<b>Her daughter's keeper</b>Some psychologists say parents who feel terrible about every bad thing that happens to their child are suffering from something called omnipotent guilt. That concept is explored with sympathy and humor in <b>A Most Uncommon Degree of Popularity</b> by Kathleen Gilles Seidel, a wife and mother with a doctorate in English literature from John Hopkins. In this modern-day tale with echoes of Jane Austen's work, Seidel pinpoints how certain social issues affect the lives of affluent people. The novel centers on four mothers who are unapologetic about not only feeling their daughters' pain, but also fighting their daughters' battles. In a world where old money collides with new money, parents compete fiercely to ensure their daughters attend the right school, appear at the right social events and make the right friends. However, these four friends quickly learn that when one gets involved in playground politics, kid stuff isn't always fun.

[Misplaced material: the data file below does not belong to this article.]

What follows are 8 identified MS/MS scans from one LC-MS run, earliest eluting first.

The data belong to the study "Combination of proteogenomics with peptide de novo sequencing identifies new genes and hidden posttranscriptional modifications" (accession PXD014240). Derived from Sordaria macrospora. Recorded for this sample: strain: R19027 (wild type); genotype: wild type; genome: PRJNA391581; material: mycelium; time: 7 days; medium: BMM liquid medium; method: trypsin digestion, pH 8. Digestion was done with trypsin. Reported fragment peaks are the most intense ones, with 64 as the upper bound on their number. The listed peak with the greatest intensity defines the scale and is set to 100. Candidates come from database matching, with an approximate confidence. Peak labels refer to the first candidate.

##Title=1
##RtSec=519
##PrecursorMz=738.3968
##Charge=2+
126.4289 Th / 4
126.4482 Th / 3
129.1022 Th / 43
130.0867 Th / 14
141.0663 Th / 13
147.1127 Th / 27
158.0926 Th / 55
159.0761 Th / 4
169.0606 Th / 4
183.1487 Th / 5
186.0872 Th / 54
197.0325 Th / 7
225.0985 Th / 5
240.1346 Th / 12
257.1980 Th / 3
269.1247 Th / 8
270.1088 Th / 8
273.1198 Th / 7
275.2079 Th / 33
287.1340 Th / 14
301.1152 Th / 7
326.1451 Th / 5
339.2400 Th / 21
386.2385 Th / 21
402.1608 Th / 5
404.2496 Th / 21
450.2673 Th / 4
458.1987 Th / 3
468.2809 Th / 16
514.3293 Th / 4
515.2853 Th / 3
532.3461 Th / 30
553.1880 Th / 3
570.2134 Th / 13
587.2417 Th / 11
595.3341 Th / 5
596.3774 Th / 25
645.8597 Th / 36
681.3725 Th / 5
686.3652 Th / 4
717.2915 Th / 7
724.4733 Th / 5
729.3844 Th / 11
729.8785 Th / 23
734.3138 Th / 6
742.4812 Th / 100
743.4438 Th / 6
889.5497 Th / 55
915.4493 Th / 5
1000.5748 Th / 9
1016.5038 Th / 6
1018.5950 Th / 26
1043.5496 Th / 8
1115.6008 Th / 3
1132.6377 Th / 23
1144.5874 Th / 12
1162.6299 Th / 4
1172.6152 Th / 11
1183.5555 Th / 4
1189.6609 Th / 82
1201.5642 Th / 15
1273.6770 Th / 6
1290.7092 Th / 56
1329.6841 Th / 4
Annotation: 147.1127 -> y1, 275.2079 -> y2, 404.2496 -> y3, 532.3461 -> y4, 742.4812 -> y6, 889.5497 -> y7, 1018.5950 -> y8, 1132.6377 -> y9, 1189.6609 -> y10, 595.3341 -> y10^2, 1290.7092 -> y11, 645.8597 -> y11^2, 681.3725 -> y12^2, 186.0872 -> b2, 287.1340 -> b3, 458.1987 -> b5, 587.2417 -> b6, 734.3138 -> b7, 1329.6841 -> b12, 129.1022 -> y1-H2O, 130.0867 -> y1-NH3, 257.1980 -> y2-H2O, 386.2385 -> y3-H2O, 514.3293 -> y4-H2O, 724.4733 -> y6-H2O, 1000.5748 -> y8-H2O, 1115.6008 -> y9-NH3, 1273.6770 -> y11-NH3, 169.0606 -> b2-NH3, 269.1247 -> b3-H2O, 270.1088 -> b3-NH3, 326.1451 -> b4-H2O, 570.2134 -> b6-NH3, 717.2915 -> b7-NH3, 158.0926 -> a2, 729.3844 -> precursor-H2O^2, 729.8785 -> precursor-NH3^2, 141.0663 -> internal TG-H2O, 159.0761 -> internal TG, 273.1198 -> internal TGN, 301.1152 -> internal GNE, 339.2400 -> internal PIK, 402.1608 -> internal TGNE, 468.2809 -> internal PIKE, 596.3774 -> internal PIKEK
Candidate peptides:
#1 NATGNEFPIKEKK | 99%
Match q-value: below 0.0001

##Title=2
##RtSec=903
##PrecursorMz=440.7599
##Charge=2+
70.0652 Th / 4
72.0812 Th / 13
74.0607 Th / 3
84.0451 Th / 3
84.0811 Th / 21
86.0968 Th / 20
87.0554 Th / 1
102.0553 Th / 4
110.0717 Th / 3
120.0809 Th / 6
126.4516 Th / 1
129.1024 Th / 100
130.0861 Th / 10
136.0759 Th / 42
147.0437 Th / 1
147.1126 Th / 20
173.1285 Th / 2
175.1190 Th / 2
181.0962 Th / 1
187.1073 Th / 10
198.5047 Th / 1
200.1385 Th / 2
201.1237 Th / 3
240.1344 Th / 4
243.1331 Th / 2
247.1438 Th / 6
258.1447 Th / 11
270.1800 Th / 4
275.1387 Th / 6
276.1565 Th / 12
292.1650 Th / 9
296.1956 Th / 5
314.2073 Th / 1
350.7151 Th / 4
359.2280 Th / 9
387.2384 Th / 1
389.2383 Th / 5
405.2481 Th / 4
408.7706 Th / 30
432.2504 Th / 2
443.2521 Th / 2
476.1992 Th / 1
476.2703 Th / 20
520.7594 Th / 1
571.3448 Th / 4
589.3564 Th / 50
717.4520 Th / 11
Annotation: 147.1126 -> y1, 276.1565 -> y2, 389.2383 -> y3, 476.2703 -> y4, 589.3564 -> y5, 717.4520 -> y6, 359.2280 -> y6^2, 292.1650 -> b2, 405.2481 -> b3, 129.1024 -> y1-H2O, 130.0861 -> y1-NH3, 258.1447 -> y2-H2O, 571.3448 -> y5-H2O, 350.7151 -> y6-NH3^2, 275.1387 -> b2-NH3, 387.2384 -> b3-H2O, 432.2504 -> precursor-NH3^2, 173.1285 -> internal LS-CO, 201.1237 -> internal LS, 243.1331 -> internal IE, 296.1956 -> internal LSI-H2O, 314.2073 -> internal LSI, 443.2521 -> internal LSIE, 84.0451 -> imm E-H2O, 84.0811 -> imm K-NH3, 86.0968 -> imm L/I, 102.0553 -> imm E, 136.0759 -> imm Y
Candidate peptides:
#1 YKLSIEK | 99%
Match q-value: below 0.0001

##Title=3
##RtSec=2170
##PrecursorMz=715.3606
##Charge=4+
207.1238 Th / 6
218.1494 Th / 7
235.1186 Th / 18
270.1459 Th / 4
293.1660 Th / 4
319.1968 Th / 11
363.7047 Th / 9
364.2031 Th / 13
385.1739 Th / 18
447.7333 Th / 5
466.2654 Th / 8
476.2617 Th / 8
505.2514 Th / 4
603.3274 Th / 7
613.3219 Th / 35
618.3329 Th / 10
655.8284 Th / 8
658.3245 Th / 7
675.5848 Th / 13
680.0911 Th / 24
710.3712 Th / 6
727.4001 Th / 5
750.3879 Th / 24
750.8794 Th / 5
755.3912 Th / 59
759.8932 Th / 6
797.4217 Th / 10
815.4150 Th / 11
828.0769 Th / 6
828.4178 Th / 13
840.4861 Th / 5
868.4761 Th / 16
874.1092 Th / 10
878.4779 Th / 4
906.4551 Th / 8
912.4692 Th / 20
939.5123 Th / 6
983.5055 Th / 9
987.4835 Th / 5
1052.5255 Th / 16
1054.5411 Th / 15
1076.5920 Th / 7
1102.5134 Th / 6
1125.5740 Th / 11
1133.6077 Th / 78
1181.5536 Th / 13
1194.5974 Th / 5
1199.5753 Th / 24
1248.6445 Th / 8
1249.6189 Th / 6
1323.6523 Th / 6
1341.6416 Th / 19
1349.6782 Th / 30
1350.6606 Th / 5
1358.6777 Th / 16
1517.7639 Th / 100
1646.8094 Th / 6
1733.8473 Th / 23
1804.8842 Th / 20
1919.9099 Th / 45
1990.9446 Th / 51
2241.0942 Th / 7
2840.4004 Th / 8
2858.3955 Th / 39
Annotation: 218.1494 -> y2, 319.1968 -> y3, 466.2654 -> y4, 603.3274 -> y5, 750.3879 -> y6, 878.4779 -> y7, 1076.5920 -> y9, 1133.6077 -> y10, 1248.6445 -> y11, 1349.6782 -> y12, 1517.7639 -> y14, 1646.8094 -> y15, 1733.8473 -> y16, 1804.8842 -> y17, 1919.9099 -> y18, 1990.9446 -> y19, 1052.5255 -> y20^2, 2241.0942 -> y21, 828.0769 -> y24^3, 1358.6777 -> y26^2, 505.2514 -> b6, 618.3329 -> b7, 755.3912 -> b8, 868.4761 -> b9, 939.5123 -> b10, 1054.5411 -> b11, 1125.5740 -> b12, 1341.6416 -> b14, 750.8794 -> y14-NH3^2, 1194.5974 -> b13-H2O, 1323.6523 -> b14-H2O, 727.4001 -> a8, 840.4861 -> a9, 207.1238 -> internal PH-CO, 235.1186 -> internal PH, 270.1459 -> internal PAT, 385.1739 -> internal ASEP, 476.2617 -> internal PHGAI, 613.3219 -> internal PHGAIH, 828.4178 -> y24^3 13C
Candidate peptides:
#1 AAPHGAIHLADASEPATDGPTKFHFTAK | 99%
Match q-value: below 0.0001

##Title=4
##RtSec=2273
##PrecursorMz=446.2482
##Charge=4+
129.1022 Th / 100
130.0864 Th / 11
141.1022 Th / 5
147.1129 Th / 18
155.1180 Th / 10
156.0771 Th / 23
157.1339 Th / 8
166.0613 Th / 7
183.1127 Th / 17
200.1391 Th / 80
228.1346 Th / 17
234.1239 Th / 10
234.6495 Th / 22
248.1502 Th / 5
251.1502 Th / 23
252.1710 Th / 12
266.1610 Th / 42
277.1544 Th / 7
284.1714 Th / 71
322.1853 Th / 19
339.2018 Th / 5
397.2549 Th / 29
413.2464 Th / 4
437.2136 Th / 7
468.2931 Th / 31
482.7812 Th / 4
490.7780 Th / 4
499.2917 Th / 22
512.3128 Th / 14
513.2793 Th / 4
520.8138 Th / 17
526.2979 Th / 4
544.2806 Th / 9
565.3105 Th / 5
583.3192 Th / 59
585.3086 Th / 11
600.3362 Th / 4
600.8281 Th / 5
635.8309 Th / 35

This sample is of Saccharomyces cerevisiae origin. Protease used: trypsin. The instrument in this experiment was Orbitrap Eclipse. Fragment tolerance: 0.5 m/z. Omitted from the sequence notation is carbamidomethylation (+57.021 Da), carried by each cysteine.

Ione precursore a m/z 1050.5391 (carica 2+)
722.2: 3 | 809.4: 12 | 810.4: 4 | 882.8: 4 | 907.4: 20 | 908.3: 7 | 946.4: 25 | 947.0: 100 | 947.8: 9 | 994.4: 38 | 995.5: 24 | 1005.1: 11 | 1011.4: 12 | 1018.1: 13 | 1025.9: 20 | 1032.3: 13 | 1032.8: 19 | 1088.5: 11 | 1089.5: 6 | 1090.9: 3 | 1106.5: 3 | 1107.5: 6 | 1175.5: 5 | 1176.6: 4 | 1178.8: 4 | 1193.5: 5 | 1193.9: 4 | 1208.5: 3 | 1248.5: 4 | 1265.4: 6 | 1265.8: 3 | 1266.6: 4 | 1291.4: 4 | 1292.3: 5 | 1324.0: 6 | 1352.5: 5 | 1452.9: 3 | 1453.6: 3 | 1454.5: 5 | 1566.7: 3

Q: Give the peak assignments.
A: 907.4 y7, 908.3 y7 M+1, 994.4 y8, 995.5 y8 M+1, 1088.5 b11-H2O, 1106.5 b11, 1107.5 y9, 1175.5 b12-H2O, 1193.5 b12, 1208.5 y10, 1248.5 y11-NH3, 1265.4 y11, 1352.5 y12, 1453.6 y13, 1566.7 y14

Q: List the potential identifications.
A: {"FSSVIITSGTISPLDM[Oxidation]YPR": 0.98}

When Lydia Meadows trades in her career as a lawyer in Washington, D.C., to become a full-time housewife and mother, she thinks her life will be less complicated. Wrong. Her first clue that life is about to change is the moment she sees her 11-year-old daughter, Erin, and her three best friends dressed alike on the first day of sixth grade at their private school. Lydia realizes together the girls have achieved something she could never reach as a preteen girl: popularity. This should have been good news, but instead, her daughter's popularity, and what happens when it is threatened, causes Lydia to obsess over Erin's social activities and nearly ruins Lydia's relationships with her three best friends. Eventually, Lydia learns that sometimes it's necessary to allow children to fight and win their own battles. <b>A Most Uncommon Degree of Popularity</b> is written with the tenderness, affection and insight that only a mother can muster. <i>Tanya S. Hodges writes from Nashville.</i>